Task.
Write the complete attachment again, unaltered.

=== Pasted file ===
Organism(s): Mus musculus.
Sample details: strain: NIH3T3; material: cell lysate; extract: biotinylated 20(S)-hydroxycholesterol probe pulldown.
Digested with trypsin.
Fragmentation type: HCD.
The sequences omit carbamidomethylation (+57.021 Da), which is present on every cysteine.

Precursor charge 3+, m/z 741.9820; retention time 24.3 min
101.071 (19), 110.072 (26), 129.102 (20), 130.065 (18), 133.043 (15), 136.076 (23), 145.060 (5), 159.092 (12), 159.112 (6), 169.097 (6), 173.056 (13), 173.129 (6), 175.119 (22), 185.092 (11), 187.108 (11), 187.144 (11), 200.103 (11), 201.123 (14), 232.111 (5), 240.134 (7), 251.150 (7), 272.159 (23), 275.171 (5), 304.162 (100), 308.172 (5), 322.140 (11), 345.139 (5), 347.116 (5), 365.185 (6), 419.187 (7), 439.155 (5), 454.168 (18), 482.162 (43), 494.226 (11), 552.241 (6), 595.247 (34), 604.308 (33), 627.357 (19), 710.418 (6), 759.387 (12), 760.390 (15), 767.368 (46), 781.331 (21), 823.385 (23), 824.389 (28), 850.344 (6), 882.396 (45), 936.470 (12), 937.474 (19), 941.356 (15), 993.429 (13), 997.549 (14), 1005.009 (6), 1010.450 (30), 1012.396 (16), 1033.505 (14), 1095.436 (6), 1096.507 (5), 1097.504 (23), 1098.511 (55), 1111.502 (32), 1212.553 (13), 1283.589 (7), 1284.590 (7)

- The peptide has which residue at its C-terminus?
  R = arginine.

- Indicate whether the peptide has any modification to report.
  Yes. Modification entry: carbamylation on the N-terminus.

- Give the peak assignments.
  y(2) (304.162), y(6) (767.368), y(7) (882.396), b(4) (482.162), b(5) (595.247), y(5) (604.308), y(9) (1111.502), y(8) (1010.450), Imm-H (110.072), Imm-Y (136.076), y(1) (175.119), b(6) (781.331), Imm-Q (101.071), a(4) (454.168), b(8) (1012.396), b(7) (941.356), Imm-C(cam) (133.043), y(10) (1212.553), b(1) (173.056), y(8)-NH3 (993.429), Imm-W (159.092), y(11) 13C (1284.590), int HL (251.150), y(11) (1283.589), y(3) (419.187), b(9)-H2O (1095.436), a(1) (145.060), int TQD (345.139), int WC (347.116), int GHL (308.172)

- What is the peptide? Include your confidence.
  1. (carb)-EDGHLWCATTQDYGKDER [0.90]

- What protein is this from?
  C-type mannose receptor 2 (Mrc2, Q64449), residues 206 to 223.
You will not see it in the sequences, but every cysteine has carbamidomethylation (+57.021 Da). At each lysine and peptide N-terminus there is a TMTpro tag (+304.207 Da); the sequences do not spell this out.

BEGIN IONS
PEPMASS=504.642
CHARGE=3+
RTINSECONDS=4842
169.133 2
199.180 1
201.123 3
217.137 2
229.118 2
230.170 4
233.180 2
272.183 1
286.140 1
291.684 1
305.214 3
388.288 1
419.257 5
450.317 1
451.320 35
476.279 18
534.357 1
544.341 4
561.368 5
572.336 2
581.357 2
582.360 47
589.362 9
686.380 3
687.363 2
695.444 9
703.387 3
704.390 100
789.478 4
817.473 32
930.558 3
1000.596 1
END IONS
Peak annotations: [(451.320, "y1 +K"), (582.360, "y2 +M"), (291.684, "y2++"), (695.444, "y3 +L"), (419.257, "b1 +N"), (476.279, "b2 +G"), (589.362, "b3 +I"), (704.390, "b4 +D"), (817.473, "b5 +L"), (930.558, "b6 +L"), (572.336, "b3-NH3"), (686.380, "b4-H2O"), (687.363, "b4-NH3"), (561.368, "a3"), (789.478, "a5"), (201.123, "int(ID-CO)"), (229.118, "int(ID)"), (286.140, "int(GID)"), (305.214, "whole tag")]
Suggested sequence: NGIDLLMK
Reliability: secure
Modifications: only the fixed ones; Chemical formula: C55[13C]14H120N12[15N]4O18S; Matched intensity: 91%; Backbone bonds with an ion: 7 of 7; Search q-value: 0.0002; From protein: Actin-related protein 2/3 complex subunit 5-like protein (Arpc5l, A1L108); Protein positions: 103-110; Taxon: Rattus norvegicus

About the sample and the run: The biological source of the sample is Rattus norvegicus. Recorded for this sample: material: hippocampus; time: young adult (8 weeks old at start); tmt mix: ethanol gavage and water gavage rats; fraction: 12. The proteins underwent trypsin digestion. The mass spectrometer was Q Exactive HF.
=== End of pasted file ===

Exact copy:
Organism(s): Mus musculus.
Sample details: strain: NIH3T3; material: cell lysate; extract: biotinylated 20(S)-hydroxycholesterol probe pulldown.
Digested with trypsin.
Fragmentation type: HCD.
The sequences omit carbamidomethylation (+57.021 Da), which is present on every cysteine.

Precursor charge 3+, m/z 741.9820; retention time 24.3 min
101.071 (19), 110.072 (26), 129.102 (20), 130.065 (18), 133.043 (15), 136.076 (23), 145.060 (5), 159.092 (12), 159.112 (6), 169.097 (6), 173.056 (13), 173.129 (6), 175.119 (22), 185.092 (11), 187.108 (11), 187.144 (11), 200.103 (11), 201.123 (14), 232.111 (5), 240.134 (7), 251.150 (7), 272.159 (23), 275.171 (5), 304.162 (100), 308.172 (5), 322.140 (11), 345.139 (5), 347.116 (5), 365.185 (6), 419.187 (7), 439.155 (5), 454.168 (18), 482.162 (43), 494.226 (11), 552.241 (6), 595.247 (34), 604.308 (33), 627.357 (19), 710.418 (6), 759.387 (12), 760.390 (15), 767.368 (46), 781.331 (21), 823.385 (23), 824.389 (28), 850.344 (6), 882.396 (45), 936.470 (12), 937.474 (19), 941.356 (15), 993.429 (13), 997.549 (14), 1005.009 (6), 1010.450 (30), 1012.396 (16), 1033.505 (14), 1095.436 (6), 1096.507 (5), 1097.504 (23), 1098.511 (55), 1111.502 (32), 1212.553 (13), 1283.589 (7), 1284.590 (7)

- The peptide has which residue at its C-terminus?
  R = arginine.

- Indicate whether the peptide has any modification to report.
  Yes. Modification entry: carbamylation on the N-terminus.

- Give the peak assignments.
  y(2) (304.162), y(6) (767.368), y(7) (882.396), b(4) (482.162), b(5) (595.247), y(5) (604.308), y(9) (1111.502), y(8) (1010.450), Imm-H (110.072), Imm-Y (136.076), y(1) (175.119), b(6) (781.331), Imm-Q (101.071), a(4) (454.168), b(8) (1012.396), b(7) (941.356), Imm-C(cam) (133.043), y(10) (1212.553), b(1) (173.056), y(8)-NH3 (993.429), Imm-W (159.092), y(11) 13C (1284.590), int HL (251.150), y(11) (1283.589), y(3) (419.187), b(9)-H2O (1095.436), a(1) (145.060), int TQD (345.139), int WC (347.116), int GHL (308.172)

- What is the peptide? Include your confidence.
  1. (carb)-EDGHLWCATTQDYGKDER [0.90]

- What protein is this from?
  C-type mannose receptor 2 (Mrc2, Q64449), residues 206 to 223.
You will not see it in the sequences, but every cysteine has carbamidomethylation (+57.021 Da). At each lysine and peptide N-terminus there is a TMTpro tag (+304.207 Da); the sequences do not spell this out.

BEGIN IONS
PEPMASS=504.642
CHARGE=3+
RTINSECONDS=4842
169.133 2
199.180 1
201.123 3
217.137 2
229.118 2
230.170 4
233.180 2
272.183 1
286.140 1
291.684 1
305.214 3
388.288 1
419.257 5
450.317 1
451.320 35
476.279 18
534.357 1
544.341 4
561.368 5
572.336 2
581.357 2
582.360 47
589.362 9
686.380 3
687.363 2
695.444 9
703.387 3
704.390 100
789.478 4
817.473 32
930.558 3
1000.596 1
END IONS
Peak annotations: [(451.320, "y1 +K"), (582.360, "y2 +M"), (291.684, "y2++"), (695.444, "y3 +L"), (419.257, "b1 +N"), (476.279, "b2 +G"), (589.362, "b3 +I"), (704.390, "b4 +D"), (817.473, "b5 +L"), (930.558, "b6 +L"), (572.336, "b3-NH3"), (686.380, "b4-H2O"), (687.363, "b4-NH3"), (561.368, "a3"), (789.478, "a5"), (201.123, "int(ID-CO)"), (229.118, "int(ID)"), (286.140, "int(GID)"), (305.214, "whole tag")]
Suggested sequence: NGIDLLMK
Reliability: secure
Modifications: only the fixed ones; Chemical formula: C55[13C]14H120N12[15N]4O18S; Matched intensity: 91%; Backbone bonds with an ion: 7 of 7; Search q-value: 0.0002; From protein: Actin-related protein 2/3 complex subunit 5-like protein (Arpc5l, A1L108); Protein positions: 103-110; Taxon: Rattus norvegicus

About the sample and the run: The biological source of the sample is Rattus norvegicus. Recorded for this sample: material: hippocampus; time: young adult (8 weeks old at start); tmt mix: ethanol gavage and water gavage rats; fraction: 12. The proteins underwent trypsin digestion. The mass spectrometer was Q Exactive HF.